Use outdoor spaces creatively in residential homes
The idea: Turn an under-used outdoor space in your memory care/residential care home into a creative space that is open to residents with dementia and the outside community -- and so much more.
Hi, my name is Wendy Brewin; I work for the Sensory Trust based in Cornwall, UK and I have been managing the Creative Spaces project for the past 2 years.
I saw the positive impact that being outdoors had on a group of people with dementia about 5 years ago; not just the enhanced connection between people and place but also between individuals. Spending even a short amount of time outside had a significant impact on them. People who were likely to wander around the care home slept better (for a few nights at least), some were more relaxed whilst others spoke more words in one afternoon than they had for weeks in the care home. This led to the development of the Creative Spaces project.
The aim of the project is to use outdoor environments, in particular care/nursing home gardens, to re-connect older people with dementia with their communities. Social stigma, misconceptions and the fear surrounding dementia all aggravate feelings of isolation and anxiety for people with dementia in residential care.
For the past two years we have been engaging residents from a local care home with community members through outdoor-related activities and through greater use of outdoor spaces. This care home is located close to all the major amenities in the town; the library, train station, police and fire stations, leisure centre, shops and schools yet it is socially and psychologically isolated from its community.
We have used outdoor-related activities and the enhancement of the care home gardens to bring residents and staff closer together with people in the community; helping to raise the quality of life for residents, the quality of working life for staff and a better understanding of dementia by the community.
Staff, residents, relatives, young people and others from the community have worked with us, through the use of activities, conversations and visits to inspirational landscapes to input their ideas into re-designing the garden. Initially under-used, under-maintained, poorly designed, devoid of sensory stimulation (basically it didn't fit the needs of the residents nor the staff) the garden is now a landscape of journeys and destinations to quiet corners or social spaces, places for both passive and active recreation regardless of whether you are a resident, a member of staff or a visitor.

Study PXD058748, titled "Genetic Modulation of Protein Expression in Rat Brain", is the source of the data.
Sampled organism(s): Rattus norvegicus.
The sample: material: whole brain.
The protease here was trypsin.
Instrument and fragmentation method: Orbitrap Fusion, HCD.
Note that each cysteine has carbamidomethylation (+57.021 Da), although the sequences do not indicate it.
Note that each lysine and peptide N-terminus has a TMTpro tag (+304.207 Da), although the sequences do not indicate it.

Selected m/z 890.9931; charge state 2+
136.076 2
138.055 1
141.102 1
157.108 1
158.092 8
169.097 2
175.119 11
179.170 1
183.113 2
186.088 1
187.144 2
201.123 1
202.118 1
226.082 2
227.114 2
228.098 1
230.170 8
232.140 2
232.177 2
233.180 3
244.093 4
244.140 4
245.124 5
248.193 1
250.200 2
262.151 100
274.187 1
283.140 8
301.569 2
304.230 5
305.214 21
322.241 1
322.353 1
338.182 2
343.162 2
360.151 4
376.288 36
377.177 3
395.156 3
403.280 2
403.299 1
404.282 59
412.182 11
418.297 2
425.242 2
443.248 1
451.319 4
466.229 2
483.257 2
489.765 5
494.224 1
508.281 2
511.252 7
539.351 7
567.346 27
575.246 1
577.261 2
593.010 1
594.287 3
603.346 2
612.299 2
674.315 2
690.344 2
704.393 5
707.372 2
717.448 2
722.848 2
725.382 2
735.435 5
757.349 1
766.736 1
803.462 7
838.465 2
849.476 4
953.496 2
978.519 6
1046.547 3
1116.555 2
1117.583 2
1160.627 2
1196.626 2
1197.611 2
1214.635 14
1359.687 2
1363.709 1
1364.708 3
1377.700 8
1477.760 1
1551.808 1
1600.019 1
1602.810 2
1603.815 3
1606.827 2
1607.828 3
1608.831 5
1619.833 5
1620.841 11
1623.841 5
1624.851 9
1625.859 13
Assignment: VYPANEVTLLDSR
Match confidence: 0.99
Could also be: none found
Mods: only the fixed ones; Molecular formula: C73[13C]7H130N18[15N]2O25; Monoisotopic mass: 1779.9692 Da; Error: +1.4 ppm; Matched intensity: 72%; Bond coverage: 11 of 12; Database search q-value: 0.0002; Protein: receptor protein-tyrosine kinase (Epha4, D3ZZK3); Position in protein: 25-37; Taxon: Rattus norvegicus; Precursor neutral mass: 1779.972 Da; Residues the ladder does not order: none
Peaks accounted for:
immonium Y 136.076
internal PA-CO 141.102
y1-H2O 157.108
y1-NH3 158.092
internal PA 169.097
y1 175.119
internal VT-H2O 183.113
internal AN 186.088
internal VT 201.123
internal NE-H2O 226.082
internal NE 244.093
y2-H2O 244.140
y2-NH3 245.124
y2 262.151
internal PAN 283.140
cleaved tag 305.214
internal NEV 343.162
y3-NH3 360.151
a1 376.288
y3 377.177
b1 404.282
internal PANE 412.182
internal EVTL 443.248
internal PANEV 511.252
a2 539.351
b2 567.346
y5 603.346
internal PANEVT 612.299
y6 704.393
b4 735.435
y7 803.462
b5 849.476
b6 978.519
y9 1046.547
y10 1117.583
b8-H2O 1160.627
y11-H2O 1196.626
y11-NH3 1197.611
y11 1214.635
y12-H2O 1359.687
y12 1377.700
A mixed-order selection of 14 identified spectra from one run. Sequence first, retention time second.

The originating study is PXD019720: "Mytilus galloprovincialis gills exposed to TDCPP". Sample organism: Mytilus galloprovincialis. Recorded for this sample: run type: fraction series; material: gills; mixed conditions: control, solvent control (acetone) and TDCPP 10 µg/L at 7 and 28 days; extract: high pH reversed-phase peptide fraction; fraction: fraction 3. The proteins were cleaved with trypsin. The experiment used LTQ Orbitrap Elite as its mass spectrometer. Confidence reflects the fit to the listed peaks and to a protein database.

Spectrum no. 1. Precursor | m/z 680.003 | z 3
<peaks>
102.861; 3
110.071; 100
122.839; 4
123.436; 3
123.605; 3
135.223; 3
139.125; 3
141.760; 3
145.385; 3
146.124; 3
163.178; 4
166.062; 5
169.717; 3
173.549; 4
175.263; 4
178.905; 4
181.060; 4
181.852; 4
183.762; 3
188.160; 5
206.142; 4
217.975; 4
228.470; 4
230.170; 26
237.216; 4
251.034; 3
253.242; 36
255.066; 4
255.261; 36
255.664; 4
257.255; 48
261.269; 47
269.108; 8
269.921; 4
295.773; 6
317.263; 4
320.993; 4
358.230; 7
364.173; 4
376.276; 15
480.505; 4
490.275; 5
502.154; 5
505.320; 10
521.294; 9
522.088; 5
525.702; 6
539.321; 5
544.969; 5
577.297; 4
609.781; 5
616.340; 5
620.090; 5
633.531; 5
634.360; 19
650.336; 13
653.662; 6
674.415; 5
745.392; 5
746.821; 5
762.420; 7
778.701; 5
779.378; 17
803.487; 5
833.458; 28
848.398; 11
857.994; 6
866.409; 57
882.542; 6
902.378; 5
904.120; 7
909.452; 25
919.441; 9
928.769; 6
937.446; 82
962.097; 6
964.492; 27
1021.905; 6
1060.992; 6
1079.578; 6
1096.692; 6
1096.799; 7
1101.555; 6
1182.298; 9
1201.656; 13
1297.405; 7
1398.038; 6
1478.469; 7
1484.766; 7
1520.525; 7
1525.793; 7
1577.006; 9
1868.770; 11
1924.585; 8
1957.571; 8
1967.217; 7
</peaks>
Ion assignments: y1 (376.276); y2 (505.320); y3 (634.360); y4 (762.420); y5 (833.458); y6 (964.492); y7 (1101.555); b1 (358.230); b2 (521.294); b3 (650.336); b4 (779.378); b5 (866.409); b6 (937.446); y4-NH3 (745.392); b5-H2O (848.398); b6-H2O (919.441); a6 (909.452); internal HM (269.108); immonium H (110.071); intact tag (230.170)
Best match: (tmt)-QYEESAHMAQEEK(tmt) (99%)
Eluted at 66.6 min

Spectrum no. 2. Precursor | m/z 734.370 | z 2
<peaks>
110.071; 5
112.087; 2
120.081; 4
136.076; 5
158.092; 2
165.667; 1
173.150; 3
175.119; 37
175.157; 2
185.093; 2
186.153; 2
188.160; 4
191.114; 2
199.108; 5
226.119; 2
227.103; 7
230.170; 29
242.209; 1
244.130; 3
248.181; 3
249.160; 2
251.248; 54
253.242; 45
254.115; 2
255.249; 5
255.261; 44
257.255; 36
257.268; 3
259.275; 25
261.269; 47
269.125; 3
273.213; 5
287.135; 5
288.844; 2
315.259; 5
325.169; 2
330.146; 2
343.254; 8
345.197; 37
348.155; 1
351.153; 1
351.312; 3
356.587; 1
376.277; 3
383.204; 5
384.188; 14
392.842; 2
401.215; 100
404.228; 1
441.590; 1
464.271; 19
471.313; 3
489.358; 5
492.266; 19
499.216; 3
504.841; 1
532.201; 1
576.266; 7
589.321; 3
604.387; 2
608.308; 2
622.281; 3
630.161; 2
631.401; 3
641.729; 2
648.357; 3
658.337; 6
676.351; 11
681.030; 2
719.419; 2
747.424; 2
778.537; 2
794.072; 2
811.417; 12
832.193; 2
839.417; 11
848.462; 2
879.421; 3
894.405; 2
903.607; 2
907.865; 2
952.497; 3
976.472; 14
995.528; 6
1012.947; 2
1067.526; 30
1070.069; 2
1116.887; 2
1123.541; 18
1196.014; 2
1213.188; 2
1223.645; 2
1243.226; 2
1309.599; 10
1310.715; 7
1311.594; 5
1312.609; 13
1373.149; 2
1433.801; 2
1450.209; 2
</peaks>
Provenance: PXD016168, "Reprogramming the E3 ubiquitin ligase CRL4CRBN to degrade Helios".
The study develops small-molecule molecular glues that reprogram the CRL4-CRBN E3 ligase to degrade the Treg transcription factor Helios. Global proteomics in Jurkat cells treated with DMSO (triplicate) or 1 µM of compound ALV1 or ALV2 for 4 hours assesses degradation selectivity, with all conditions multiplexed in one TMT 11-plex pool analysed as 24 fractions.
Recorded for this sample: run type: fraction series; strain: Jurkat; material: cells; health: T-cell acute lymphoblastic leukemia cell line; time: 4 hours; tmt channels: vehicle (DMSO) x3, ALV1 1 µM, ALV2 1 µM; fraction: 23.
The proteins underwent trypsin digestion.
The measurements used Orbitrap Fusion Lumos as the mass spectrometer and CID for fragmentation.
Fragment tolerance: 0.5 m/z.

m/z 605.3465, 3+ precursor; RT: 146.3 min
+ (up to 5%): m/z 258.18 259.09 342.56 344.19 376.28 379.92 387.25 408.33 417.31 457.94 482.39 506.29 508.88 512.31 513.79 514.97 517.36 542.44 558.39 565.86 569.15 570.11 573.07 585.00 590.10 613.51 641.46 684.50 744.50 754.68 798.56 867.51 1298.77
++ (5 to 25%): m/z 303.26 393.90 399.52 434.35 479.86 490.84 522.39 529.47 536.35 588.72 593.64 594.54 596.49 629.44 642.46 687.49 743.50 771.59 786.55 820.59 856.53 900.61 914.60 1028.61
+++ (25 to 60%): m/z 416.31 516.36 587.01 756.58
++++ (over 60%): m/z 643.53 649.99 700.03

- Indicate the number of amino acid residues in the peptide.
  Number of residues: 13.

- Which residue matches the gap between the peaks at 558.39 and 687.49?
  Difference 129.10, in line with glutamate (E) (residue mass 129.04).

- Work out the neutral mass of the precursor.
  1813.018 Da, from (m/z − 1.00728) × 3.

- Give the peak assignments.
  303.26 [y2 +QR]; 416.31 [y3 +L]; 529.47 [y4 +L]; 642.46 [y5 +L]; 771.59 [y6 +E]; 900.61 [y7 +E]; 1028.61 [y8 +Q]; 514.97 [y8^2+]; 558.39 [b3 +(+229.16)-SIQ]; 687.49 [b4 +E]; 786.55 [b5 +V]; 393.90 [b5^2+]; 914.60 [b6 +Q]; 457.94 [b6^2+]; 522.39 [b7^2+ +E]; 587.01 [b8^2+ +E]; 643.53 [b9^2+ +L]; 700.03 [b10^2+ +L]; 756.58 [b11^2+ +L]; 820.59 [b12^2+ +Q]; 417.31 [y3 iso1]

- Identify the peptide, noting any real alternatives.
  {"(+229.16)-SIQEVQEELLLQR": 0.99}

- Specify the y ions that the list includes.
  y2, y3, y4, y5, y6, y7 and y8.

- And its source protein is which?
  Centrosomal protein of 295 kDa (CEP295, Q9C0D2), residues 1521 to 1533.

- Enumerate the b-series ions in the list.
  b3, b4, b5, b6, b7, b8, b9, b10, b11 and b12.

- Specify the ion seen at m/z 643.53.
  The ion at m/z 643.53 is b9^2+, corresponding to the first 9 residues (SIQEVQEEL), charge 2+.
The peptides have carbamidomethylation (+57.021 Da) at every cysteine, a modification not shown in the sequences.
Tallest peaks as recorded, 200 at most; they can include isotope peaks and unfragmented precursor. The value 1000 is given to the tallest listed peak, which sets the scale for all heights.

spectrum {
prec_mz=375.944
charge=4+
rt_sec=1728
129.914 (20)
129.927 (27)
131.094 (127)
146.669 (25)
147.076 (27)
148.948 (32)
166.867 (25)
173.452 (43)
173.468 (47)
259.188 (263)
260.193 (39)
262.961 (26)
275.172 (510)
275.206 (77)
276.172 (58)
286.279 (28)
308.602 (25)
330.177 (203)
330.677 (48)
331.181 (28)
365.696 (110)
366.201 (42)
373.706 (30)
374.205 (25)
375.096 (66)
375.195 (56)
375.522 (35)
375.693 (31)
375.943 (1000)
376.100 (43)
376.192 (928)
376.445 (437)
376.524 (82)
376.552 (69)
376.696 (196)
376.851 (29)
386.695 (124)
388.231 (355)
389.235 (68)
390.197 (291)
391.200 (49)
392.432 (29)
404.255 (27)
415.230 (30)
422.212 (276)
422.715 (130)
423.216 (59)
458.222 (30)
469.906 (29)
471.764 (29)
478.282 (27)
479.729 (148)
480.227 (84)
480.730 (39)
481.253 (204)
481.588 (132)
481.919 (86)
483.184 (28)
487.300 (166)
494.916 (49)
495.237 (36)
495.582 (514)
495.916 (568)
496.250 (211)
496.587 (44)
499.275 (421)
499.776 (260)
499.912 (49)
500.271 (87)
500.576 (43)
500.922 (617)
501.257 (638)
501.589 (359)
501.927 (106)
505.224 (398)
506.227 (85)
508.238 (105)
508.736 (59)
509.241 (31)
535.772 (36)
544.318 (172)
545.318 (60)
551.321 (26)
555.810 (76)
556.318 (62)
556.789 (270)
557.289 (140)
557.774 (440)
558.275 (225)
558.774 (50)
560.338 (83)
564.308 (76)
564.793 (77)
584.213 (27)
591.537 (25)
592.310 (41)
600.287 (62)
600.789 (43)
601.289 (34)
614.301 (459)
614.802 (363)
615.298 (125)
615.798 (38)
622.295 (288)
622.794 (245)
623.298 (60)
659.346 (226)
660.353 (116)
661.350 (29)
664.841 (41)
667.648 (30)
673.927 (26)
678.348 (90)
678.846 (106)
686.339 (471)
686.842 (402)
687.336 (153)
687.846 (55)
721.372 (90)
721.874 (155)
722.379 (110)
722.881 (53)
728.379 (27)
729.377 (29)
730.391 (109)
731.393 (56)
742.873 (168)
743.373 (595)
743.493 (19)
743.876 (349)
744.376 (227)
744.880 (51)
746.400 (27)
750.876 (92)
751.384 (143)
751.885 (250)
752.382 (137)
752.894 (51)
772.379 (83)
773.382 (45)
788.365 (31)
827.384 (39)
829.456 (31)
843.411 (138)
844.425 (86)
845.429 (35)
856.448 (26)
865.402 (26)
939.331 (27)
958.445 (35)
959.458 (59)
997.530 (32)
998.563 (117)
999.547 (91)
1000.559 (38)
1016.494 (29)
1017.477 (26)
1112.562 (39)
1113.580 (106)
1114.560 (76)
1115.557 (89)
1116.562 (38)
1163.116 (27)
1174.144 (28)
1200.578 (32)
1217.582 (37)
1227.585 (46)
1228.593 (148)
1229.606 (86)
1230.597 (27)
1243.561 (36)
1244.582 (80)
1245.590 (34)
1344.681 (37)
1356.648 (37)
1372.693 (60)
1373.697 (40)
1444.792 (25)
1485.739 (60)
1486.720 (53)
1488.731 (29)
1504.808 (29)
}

The outdoor-related activities and use of the garden are now incorporated into people's care plans so that they are a natural part of daily living. Staff are more aware of the support that it provides them; they are finding work less stressful because residents are less stressed as they spend more time outdoors or are involved in an indoor activity that relates to the outdoor environment.
Activities we have used include 'nature palettes' and 'memory postcards' to engage people in nature and to encourage conversations between people with dementia and people from the community. We have also used seasonal activities to help people with dementia to relate to the time of year; carving pumpkins and entering them into community competitions and making mini Guy Fawkes which are then burnt on a small bonfire. We are as much about making new memories as we are about re-connecting people through old ones.
Strong friendships have been formed as a result; the young people are growing up without fear of dementia and other amenities in the area are now looking at improving their outdoor spaces to help engage with the residents and with others in the community.
All it takes is an outdoor space, a few creative ideas and small achievable steps. We're now in our third and final year of the project and looking forward to our first big event in the garden: The Best Carved Pumpkin Competition!
I hope that this idea will be of interest to anyone involved in caring for people with dementia, whether a care professional or a home carer. Anyone interested can check out the project's page on our website; there are also free downloadable information and activity sheets.